Quite rightly, the quote attributes the keyboard with enabling creative freedom for composers and musicians. It's provided a logical method of notation which allows a piece of music to be reproduced by musicians across the globe without even having to have listened to it before. However, it is the reduction and limitation of this system which grabbed my attention as it is something I had never contemplated.  As with social and democratic political structures, we've been brought up with a certain style and consider that to be, more or less, the correct system and seldom question or legitimise alternative notions. We are led to believe these structures are the result of evolution and the largely consider them to be the best we can achieve in the present moment.  In my opinion, music has also followed that pattern and gone largely unquestioned. Of course, musical styles have developed and people have certainly questioned the musical quality of genres. For example, I'm sure we've all heard somebody described some music they're not keen on as 'noise'. Even though different genres of music have vastly different sounds, they continue to follow those rigid black and white keys on the keyboard.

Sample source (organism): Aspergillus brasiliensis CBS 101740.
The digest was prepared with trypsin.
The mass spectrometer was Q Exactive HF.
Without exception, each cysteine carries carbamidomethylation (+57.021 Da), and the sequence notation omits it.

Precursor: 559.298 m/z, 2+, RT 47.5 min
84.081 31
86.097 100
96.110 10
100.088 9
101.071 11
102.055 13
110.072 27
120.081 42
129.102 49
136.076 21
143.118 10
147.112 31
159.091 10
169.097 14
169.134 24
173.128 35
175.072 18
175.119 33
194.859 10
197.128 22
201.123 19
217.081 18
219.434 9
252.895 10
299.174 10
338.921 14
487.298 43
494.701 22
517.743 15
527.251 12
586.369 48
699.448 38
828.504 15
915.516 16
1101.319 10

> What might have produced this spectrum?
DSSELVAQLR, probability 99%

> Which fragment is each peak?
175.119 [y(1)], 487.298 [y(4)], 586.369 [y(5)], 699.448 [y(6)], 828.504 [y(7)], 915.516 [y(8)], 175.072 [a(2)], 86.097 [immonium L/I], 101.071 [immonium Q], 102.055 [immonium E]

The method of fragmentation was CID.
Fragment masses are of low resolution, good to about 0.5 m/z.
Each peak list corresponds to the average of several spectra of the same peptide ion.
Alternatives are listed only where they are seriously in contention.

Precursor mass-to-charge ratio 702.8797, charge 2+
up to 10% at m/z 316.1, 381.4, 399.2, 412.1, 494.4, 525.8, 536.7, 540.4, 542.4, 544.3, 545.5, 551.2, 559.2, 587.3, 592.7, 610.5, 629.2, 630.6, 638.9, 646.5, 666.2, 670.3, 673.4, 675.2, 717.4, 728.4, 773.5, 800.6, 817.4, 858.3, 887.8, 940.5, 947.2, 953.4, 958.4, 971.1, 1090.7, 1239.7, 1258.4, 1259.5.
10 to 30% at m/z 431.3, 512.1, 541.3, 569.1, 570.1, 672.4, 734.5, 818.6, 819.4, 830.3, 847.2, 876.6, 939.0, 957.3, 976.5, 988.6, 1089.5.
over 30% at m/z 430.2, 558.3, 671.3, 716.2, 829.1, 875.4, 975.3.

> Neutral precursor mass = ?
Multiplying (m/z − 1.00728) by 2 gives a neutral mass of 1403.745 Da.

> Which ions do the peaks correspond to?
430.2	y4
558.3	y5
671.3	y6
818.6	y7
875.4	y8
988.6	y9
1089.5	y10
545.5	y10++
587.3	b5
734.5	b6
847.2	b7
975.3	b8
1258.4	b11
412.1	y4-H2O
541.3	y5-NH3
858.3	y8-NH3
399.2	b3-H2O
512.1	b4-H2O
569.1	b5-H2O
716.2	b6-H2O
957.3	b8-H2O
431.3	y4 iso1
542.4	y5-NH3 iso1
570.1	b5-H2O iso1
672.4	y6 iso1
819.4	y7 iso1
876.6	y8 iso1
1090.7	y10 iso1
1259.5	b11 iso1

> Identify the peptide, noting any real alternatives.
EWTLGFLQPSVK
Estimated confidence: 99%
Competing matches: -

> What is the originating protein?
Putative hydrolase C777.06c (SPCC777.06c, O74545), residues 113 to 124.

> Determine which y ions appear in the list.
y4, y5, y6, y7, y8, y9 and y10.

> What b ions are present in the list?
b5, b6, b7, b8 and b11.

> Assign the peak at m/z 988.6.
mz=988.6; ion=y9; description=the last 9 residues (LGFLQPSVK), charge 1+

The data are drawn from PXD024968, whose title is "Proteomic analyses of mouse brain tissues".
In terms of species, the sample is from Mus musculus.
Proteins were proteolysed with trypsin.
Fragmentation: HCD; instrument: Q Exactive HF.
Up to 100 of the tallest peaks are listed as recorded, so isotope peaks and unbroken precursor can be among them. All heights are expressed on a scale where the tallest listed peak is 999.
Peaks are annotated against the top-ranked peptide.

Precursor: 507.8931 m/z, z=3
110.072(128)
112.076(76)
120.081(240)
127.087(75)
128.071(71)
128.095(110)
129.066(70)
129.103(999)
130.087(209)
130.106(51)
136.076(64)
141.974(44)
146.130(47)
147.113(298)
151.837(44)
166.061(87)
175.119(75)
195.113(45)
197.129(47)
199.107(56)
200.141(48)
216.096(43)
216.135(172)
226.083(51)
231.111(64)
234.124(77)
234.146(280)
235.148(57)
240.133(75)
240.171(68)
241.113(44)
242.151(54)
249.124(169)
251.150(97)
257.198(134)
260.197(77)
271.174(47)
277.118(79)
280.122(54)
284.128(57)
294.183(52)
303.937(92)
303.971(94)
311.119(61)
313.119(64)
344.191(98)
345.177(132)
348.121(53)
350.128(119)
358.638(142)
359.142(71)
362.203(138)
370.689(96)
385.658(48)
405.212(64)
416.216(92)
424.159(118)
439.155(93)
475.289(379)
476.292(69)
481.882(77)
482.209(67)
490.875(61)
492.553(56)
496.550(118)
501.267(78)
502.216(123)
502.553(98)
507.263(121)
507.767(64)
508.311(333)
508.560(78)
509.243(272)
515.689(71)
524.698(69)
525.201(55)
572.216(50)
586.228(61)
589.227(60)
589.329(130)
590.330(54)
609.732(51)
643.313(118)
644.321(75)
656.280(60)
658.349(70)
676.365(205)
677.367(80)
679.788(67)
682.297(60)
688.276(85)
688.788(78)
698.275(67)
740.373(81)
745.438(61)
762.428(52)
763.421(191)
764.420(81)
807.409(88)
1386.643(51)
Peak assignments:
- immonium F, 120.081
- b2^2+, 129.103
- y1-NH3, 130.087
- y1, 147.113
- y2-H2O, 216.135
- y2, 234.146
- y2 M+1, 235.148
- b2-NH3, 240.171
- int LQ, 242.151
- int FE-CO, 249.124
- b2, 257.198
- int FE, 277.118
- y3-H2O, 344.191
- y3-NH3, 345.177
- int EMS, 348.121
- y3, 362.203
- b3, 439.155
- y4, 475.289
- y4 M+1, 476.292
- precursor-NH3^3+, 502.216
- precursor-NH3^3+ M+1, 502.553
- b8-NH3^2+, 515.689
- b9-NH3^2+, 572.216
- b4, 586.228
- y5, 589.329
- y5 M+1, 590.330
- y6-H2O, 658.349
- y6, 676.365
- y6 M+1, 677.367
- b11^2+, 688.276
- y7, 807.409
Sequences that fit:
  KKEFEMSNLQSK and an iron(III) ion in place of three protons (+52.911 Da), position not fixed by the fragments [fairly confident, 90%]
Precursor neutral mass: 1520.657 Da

The technical innovations over the past century have enabled musicians to push the boundaries of music composition, creating new instruments, developing digital interfaces for existing instruments allowing them to increase the versatility of the instrument and the sounds it is able to create. Pitch modulators have been around for some time on electric instruments allowing the musician to expose those frequencies in between the black and white keys, even on traditional instruments, such as a guitar, musicians can bend the strings to reach those nameless notes. With no fingerboard or keys, the trombone is extremely well placed to play all pitches, yet the trombonist needs to stick to the positions or they would produce an ear wrenching dissonance with their accompanying performers. Other instruments are able to bend the pitch through manipulation of the embouchure (how the player's mouth is applied to a mouthpiece of a woodwind or brass instrument), or sliding the fingers from the finger holes. It's clear to me that musicians have long manipulated their instruments past their intended purposes but have been required to adhere largely to those twelve defined pitches.